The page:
The abuse began to escalate from emotional to physical. I was miserable and couldn’t understand why I felt the need to stay with someone who hurt me. There were times when I felt as though I couldn’t go on but I knew I had to. I didn’t tell friends or family what I was going through because I was embarrassed and ashamed. I hid my bruises from co-workers and pretended things were just fine. After more than a year I decided to seek help, I had reached my breaking point. I made an appointment at the VA clinic to meet with a mental health therapist. I needed someone to talk to. We talked about depression but I was afraid to mention the abuse. I only told her I was unhappy at home. She asked me what I enjoy doing and after pondering it I responded, “Spending time with my dogs outside and taking photographs.” She told me I should make the effort to get outdoors more. I started to take my camera on our walks capturing the dogs playing and anything else that caught my attention.

Peter Parker and I exploring the trails in Red Rock National Conservation Area

As a month or so of therapy went by I felt like I was ready to branch out. I felt such relief being outside so I rented a car and took the dogs to Red Rock National Conservation Area. I looked up a dog-friendly trail right on the borders of the park. We’d spend hours walking the trails and I’d take pictures of our adventures.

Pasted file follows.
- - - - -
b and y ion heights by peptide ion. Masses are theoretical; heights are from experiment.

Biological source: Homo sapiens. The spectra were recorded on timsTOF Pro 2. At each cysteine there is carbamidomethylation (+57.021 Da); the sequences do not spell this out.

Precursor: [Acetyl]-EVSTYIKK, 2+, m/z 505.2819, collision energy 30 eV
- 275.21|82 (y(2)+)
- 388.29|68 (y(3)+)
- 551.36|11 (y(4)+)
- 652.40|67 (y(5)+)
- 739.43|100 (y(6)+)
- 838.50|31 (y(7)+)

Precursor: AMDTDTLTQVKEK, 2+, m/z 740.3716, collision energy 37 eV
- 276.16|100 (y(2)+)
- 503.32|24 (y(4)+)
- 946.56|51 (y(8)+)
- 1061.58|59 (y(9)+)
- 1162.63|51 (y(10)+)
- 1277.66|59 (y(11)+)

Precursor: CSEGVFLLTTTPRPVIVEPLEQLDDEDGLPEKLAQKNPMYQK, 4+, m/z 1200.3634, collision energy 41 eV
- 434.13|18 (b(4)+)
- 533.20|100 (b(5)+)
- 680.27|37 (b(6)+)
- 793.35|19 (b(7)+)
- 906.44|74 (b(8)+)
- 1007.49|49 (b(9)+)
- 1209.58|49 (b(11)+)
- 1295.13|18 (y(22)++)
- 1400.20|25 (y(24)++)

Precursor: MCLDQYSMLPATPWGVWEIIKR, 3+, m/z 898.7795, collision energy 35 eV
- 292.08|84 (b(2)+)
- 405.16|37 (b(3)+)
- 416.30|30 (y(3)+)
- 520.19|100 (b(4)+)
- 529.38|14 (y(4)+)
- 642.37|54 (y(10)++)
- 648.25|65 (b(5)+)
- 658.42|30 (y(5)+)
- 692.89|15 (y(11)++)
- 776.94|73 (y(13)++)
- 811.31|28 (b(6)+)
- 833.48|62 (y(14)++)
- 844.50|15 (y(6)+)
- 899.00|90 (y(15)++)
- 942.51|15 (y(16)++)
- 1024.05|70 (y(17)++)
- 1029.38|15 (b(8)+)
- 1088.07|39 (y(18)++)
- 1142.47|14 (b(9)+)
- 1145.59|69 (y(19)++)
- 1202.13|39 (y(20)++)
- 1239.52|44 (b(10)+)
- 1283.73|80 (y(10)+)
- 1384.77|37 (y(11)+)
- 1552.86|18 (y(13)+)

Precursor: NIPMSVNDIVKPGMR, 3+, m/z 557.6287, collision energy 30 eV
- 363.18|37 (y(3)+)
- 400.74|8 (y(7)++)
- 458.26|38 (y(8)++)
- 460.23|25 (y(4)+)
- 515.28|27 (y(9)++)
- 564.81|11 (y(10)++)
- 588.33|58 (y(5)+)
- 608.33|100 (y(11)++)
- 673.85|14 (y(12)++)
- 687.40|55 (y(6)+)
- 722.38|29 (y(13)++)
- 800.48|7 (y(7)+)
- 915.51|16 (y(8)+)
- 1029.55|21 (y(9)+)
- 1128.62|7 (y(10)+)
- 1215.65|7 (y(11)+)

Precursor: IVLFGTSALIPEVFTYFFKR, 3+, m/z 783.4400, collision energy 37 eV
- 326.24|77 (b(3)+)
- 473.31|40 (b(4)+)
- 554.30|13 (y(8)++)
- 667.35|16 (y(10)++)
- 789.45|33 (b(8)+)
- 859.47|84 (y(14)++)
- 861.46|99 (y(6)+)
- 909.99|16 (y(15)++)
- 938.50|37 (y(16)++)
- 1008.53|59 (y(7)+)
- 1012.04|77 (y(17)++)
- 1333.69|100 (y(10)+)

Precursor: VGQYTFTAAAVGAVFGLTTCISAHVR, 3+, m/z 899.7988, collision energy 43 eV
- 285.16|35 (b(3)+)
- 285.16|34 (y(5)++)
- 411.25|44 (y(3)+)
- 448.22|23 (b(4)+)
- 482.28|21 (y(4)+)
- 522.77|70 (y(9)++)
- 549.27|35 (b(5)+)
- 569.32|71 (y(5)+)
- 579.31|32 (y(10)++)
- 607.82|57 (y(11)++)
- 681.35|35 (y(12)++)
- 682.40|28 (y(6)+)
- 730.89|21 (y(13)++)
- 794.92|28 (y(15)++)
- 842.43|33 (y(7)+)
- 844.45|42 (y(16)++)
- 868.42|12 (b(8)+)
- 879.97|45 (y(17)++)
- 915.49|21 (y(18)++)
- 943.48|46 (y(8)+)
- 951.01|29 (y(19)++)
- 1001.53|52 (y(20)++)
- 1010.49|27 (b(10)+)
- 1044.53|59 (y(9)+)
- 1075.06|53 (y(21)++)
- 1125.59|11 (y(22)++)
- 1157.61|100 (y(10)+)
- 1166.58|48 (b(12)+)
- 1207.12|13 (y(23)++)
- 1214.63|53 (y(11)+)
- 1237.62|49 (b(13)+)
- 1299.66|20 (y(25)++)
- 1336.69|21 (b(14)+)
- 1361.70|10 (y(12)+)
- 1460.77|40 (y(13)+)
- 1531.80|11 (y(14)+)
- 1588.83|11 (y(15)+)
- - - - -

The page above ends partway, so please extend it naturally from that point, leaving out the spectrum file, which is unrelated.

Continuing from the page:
Being outside gave me the freedom I needed to begin healing. I started to spend a lot of time there. I felt safe. I’d avoided being home on my days off and even invested in a mountain bike to ride around the neighborhood when I wasn’t in the mountains. 

As I engulfed myself in nature I could feel a shift in my mental health. I became obsessed with hiking and found myself renting cars spending as much time in outdoor spaces as possible. My partner began to accuse me of cheating (how ironic) because I’d turn off my phone to give full attention to the space I was in.

I bought a car and started exploring other places around the area. I hiked near Lake Mead National Recreation Area, the Valley of Fire State Park, Mount Zion National Park, and even kayaked along the Colorado River! 

Doing these things -- experiencing adventure on my own, surrounded by nature -- gave me the strength to stand up for myself. I was finally ready to stand my ground, and I ended the relationship that year.

To start fresh, I moved back to Florida and continued my outdoor explorations. I created Girls Who Hike Florida so women can have a safe space to communicate and meet other women to talk, hike and explore with. I truly believe the outdoors has healing properties and the more time you spend outside the stronger you’ll become mentally and physically.

I believe the outdoors literally saved me from domestic abuse and my own self-destructive behavior. If anyone who reads this story is in an abusive relationship, I offer you this advice, don’t allow shame to keep you from seeking help. Talk to a friend, family member, or stranger. Sign up for individual or group therapy. Tell someone what you’re facing because you are not alone.

There are programs such as https://www.thehotline.org https://ncadv.org/get-help out there to help you.

We want to acknowledge and thank the past, present, and future generations of all Native Nations and Indigenous Peoples whose ancestral lands we travel, explore, and play on. Always practice Leave No Trace ethics on your adventures and follow local regulations. Please explore responsibly!